He grinned. The pink-haired girl was still looking at him. Crap! Did she recognize him? This was not good. He averted his eyes and flattened his smile until her coffee house fervor was re-ignited and she turned her attention fully to the roster at hand. They heard one poet after another — mostly bad although occasionally someone crept up to the microphone and read something that made Cake’s skin tingle. His hand moved closer to Fuchsia’s until he clasped it. Her delicate fingers clapsed back. He felt foolish worrying about whether or not a woman who’d tied him up and had sex with him twice liked him but he’d never met anyone like her before. Most women he’d dated were a bit passive, wanting an alpha male, which Cake wasn’t. Fuchsia’s general forthrightness turned him on.
I don’t know if the Vogon Poetry Generator is still around, but it once produced this bit of hilarity. Share and enjoy!
The Stocking of Hate
I’ll entice you till the fuse Is grappled and perpetuated so as to hope And the cold rocks go liking Like the walnuts and the conspiracy.
The toes shall fly like sonnets, For in my prongs I surrender to The “STOCKING of hate”, And the beautiful idiom of the solid.
Could but I do, within me my lust and body; To such a mammalian delight ’twould jostle me.
And because I am hard, and die and MIX snow, You express, you see me so there can be no coffee, And it is too hot to LOVE a singer: my rust and opportunity — That does groan and leads the reason of thy sock.
And all who dreamed bedding should embarrass them there, And all should fail, ahoy! Ugh! His delightful liquids, his intoxicating a river!
Generated using the iPhone Vogon Poetry Constructor – http://bit.ly/VogonPoems
He has carved a relief in the fragrant balsa of my heart with nothing more than his physical beauty and sexual intensity. Despite his scales, claws, and brimstone, the behemoth who hardly knows I’ve been pierced by his flagging tail captures my imagination and seizes my sensitivity. Unlovable and unthinkable, he slips like eels under the boat hull and jams my rudder. I should give him his sweet bread to lick from his palms and with my Hindi basket turn to the pleading hands of other wedding guests. Ignore the insatiable flame that consumes the blood between my thighs. Die every night to the memory of his bare skin gorging that flame like kerosene. Dionysus closes his palm over my Venus mound as eyes like pale sapphires flare into mine from behind sandy strands. Swear on my milky body. Count me dead. I need his skin like mine own. If I stole it, the Beast of Revelation would turn a sickly amber eye towards me and crush my skull with a splintered hoof stained with saintly blood.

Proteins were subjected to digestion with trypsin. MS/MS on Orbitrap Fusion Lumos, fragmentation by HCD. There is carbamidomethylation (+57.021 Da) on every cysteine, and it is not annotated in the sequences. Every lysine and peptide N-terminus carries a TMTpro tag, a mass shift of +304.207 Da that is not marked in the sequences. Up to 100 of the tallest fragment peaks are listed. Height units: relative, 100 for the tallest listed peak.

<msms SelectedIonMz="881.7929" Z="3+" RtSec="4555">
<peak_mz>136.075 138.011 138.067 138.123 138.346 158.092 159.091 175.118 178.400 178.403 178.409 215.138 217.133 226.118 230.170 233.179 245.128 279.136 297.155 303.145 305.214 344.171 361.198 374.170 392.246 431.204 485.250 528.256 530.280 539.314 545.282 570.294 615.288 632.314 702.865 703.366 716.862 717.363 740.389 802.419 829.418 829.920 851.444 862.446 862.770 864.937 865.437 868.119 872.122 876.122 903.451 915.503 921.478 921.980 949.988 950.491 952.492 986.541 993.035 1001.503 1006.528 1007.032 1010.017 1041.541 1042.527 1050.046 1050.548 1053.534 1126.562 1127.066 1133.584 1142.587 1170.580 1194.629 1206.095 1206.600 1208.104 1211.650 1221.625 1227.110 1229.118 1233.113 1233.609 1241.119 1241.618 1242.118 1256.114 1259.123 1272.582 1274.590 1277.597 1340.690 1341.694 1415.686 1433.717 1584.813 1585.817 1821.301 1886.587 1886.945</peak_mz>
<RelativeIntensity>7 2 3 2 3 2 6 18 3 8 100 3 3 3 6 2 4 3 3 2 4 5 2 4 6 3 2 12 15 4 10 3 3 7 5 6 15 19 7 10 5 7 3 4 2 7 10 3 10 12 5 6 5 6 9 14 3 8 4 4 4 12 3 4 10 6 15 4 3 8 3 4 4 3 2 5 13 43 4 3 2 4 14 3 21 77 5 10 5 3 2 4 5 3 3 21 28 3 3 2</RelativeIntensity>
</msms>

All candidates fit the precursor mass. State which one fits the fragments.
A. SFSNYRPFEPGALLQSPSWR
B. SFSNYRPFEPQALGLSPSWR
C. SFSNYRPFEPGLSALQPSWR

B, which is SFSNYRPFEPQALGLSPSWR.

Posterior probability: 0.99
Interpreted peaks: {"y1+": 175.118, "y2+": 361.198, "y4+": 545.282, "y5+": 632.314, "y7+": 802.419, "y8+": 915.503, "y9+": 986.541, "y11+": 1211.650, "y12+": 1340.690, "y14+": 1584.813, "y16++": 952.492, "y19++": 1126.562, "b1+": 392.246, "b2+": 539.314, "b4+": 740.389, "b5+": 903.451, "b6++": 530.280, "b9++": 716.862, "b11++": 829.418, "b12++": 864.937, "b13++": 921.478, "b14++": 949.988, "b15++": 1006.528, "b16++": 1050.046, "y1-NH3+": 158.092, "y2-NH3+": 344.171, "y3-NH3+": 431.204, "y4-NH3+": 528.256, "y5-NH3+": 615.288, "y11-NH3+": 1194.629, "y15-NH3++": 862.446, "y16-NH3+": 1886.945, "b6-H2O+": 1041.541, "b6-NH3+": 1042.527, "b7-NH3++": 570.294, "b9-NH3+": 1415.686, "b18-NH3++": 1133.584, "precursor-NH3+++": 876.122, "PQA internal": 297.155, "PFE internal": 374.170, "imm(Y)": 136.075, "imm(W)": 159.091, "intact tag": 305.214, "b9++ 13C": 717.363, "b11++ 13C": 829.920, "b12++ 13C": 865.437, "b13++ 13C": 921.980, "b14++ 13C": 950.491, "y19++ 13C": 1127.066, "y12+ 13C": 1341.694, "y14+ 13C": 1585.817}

And I not even remembered in the jeweled windows of his temple…
I will wander the dark tunnels of forgetfulness until my feet are numb from the icy puddles scattered as mirror shards under the moonlight.
Many people have asked me about the inspiration for this poem. All I can say is that you’ll find out next year upon publication of my memoir, The Good Girl, from Running Wild Press.
Here I am on Imbolc craving 10 grams of God and a fingernail full of synchronicity. Where are all the dirty moments of knowing real divinity? God wrapped in foil and handed off like a cracker? It’s the diminishing dosages that really get me. I make my connection each night in dreamscape only to find God’s a jackal, a roly-poly pervert who leads you down dark alleyways so he can get you high behind the dumpster and fuck you in the ass… I know, it’s crass but I’m addicted to miracles and I need a fix fast. So tie me up and heat another teaspoon of that divinity dust, my angel, pat my vein, and with a prayerful prick help me forget.
There is so much in life that I’ve come to regret Yet old Mr. Mem’ry won’t let me forget.